The difference, however, may not be evident right away. Graduates could see their compensation grow exponentially as the years pass. While the immediate benefit of a college degree seems nonexistent, the big payoff is typically seen over the course of a long career, the company says.
"TheLadders' study proves that an undergraduate degree is beneficial and promotes growth over time during any career," said Amanda Augustine, job search expert for TheLadders. "If you're wondering whether to go back and finish your four-year degree, this new information encourages you to take the plunge."
Paying for college
First, however, you should figure out how you are going to pay for it. In early 2013 the Consumer Financial Protection Bureau (CFPB) estimated the outstanding student loan total in the U.S. exceeded $1 trillion. In a more recent report, the CFPB said over seven million borrowers were in default on federal or private student loans.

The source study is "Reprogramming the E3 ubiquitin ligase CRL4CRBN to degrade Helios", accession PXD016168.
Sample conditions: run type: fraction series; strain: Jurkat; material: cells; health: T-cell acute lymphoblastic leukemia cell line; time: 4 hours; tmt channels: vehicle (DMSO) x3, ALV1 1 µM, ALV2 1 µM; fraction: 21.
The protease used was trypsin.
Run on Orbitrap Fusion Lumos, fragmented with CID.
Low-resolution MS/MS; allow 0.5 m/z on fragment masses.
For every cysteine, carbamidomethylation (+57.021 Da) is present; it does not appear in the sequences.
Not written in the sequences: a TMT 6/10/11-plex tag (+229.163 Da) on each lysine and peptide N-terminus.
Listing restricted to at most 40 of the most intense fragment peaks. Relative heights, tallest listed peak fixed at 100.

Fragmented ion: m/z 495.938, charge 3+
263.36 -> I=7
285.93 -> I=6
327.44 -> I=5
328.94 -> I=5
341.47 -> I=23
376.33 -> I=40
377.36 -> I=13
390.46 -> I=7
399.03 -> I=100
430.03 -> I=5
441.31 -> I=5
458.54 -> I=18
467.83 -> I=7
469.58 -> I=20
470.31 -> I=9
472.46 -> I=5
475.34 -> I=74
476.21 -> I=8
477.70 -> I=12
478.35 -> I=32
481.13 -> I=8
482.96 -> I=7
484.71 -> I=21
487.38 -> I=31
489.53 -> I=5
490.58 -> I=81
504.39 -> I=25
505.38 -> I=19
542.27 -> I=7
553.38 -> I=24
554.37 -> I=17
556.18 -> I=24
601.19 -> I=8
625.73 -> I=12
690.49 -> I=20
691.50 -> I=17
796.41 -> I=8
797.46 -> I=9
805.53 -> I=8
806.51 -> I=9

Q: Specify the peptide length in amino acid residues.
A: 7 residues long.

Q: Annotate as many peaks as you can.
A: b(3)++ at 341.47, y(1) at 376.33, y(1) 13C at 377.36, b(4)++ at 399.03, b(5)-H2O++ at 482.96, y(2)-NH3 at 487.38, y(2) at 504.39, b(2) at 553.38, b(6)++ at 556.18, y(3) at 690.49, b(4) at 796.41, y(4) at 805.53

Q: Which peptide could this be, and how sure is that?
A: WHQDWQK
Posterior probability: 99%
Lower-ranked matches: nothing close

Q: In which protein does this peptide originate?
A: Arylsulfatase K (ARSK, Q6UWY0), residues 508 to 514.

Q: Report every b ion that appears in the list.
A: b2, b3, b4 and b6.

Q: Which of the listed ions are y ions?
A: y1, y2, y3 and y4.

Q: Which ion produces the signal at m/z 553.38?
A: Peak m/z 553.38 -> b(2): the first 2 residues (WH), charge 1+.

The lesson here is to not get over-extended. Know what your costs are going to be, where the money will come from, and if you have to pay it back, how you'll do it.
Finally, there should be a compelling reason to go to college, whether you are going right out of high school or returning after a few years in the military or work force. What are you going to study and how is that going to help you advance in a career?
Without good answers to those questions, experts say you may in fact be wasting money. The job market has changed and doesn't have a rewarding job waiting for everyone who gets a college degree.
Story provided by ConsumerAffairs.